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GUEST BLOG #59: Tom Brinkmoeller Leads Us On a "Nature" Walk
October 23, 2009  | By Tom Brinkmoeller
 

[Bianculli here: This weekend, contributing writer Tom Brinkmoeller tracks down the executive producer of the long-running PBS series Nature, to explain the birds and the bees. Or, at least, the bees and the stallions...]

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Run Like a Stallion, Sting Like a Bee -- As Presented on Public TV

Nature starts a new season on PBS this Sunday (8 p.m. ET; check local listings) with the third segment in the fascinating story of Rocky Mountain wild horses, "Cloud: Challenge of the Stallions." Naturalist-photographer Ginger Katherns has followed Cloud, a wild stallion, from its birth to its role as a powerful leader among this rare group of untamed horses.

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Katherns' instincts in documenting, from the beginning, the life of what would become an extraordinary animal have resulted in a beautifully shot nature trilogy that lets viewers see places and witness events few people experience.

Otherwise-difficult access to places and events pretty accurately summarizes the role Nature has played since it started its run on public television in 1982. Natural-history programming was a virtually empty category in U.S. television at the time, said Nature Executive Producer Fred Kaufman in a recent interview.

He has been with the series since the start, and has led the effort since 1991. The BBC successfully had been producing high-quality natural-history shows for some time, and the new PBS series imported the British network's shows in its early days.

"There really wasn't a market in the U.S. for that type of show at the time," he said. "As a result, we paid sort of a wholesale price" to the BBC producers.

It wasn't too long before original Nature programs were being produced. The transition has been very successful. To date, the series has won 10 Emmys, three Peabody Awards, and received the Sierra Club's first-ever award to a television show. At 28 seasons, it's a successful long-distance runner, and its long-time hold on the 8 p.m. Sunday spot underlines its popularity. It remains a staple in many homes for intelligent, accessible family programming.

A key to its continued success is its ability to expand the original concept and adapt to changes in viewer sophistication and advances in technology.

"For the first 10 years, you would have been hard-pressed to find a person in any (Nature) scene," Kaufman said. Also, he added, all early shows also were exclusively shot on film. But the people who produce the footage now help tell important parts of the stories, and the transition to videotape -- and then to high definition -- were changes that made the series even better.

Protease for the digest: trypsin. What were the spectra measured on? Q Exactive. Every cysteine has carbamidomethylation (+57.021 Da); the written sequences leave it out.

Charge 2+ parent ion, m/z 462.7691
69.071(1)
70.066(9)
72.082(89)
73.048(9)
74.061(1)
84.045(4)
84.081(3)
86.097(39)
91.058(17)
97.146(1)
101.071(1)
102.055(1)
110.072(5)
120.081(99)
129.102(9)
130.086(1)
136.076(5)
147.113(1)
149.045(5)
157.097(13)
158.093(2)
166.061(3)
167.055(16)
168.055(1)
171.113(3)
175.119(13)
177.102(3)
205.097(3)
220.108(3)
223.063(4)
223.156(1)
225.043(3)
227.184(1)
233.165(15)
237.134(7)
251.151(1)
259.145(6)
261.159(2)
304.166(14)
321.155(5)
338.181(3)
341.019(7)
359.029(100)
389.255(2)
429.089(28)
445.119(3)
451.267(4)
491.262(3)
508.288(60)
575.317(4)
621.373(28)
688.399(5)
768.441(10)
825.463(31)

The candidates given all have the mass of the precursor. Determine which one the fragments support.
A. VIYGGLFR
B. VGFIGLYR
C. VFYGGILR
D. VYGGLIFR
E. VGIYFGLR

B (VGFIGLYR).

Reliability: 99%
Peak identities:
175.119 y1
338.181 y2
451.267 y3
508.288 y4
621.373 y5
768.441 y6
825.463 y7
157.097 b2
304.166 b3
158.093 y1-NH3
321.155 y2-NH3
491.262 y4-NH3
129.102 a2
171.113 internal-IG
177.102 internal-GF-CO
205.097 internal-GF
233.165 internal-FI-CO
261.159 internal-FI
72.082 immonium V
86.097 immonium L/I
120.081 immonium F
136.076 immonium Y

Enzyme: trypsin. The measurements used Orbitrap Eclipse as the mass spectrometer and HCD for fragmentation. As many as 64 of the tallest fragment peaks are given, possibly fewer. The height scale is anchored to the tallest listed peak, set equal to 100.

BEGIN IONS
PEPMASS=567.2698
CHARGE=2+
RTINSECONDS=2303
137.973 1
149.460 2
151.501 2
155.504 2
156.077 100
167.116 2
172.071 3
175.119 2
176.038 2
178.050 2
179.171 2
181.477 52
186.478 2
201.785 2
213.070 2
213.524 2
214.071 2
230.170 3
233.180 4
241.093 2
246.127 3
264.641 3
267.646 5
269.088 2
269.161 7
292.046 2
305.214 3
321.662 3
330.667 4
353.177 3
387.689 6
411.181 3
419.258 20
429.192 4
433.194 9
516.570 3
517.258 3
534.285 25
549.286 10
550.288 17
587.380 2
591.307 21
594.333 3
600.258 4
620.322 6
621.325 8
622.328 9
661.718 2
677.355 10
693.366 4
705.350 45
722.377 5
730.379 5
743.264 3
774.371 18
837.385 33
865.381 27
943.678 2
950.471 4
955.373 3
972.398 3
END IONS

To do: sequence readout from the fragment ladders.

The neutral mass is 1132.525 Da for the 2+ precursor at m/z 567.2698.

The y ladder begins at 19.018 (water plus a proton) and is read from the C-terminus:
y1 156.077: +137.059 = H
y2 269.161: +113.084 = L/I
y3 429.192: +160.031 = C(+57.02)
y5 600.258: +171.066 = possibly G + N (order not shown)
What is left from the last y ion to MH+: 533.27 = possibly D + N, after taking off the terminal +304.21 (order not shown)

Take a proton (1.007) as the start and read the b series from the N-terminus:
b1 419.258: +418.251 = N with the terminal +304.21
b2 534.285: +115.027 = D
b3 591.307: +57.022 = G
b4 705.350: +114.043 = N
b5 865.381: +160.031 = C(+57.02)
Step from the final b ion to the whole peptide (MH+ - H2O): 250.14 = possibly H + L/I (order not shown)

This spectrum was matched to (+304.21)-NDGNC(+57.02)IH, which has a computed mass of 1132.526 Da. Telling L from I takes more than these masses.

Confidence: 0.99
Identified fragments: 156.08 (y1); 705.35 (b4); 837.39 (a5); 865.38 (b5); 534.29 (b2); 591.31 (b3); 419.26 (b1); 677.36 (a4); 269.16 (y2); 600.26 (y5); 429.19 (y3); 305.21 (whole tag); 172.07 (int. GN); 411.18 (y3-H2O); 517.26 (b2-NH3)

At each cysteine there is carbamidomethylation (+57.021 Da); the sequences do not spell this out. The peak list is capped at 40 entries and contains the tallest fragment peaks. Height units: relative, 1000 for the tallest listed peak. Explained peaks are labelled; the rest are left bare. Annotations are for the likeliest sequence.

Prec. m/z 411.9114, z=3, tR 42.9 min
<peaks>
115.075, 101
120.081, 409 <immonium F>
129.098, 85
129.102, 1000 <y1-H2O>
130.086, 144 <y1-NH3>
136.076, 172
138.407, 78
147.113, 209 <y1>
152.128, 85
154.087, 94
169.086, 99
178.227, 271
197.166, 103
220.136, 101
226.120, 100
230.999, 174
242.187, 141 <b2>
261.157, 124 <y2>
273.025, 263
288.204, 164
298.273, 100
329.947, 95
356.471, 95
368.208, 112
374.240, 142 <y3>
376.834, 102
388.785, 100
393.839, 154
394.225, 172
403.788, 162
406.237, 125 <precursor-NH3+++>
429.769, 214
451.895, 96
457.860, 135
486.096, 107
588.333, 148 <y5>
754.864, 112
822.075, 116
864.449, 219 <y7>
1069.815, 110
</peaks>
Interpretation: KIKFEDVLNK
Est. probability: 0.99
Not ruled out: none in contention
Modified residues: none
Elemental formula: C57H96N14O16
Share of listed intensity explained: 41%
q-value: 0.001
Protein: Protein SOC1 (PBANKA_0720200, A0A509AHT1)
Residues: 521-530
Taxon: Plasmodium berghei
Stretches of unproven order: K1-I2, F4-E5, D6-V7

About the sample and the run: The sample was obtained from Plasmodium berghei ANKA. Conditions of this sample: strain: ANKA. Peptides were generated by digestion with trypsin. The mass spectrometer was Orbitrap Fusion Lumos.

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In 2007, a Nature episode, "Silence of the Bees," used a special camera that allows a dramatic slow-motion effect and the same endoscopic video technology used by surgeons to go inside bee colonies. The technology helped to better explain the phenomenon that has been devastating the world's bee population.

It also won the series a Peabody Award for the episode.

Kaufman's confidence in the production's singular excellence sank dramatically the night it aired, and winning awards was far from his thoughts. An hour before "Silence of the Bees" premiered, the hit CBS newsmagazine 60 Minutes aired an in-depth story on the same topic.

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"My jaw dropped," he said when he saw the piece. "They did a great job."

He worried the Nature special would suffer from overexposure. That was not the case. Kaufman said a Peabody judge explained Nature was given the prize because it not only explained the issue as well as 60 Minutes, but also "because of the way we filmed the bees... that bumped it up a bit."

Kaufman oversees the production of 13 new episodes each year. In deciding which shows get produced, they follow a simple directive: "What haven't we done that we can do that the audience will enjoy?" Some ideas come from inside, while others are generated by a network of researchers and nature videographers that has grown over the years. A stretch of 18 months to three years can occur between the approval of an idea and its completion, he said.

This season's shows will take close looks at the first days of life for all kinds of animals ("Born Wild: The First Days of Life," Nov. 1); the efforts of some South African snake handlers to improve the image of s dangerous snake ("Black Mamba," Nov. 8), and the first year in the life of a female humpback whale ("Fellowship of the Whales," Nov. 15).

New episodes in early 2010 will focus on wolverines, the giant pythons that live in the Everglades, and confrontations between Yellowstone's bears and wolves.

--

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Tom Brinkmoeller did some research and discovered a few PBS series have been on longer than Nature: Washington Week ('67); Sesame Street ('69); Masterpiece Theatre ('71); Great Performances ('72); Austin City Limits and Nova (both '74); Newshour ('75) -- all TV Worth Watching.

 
 
 
 
 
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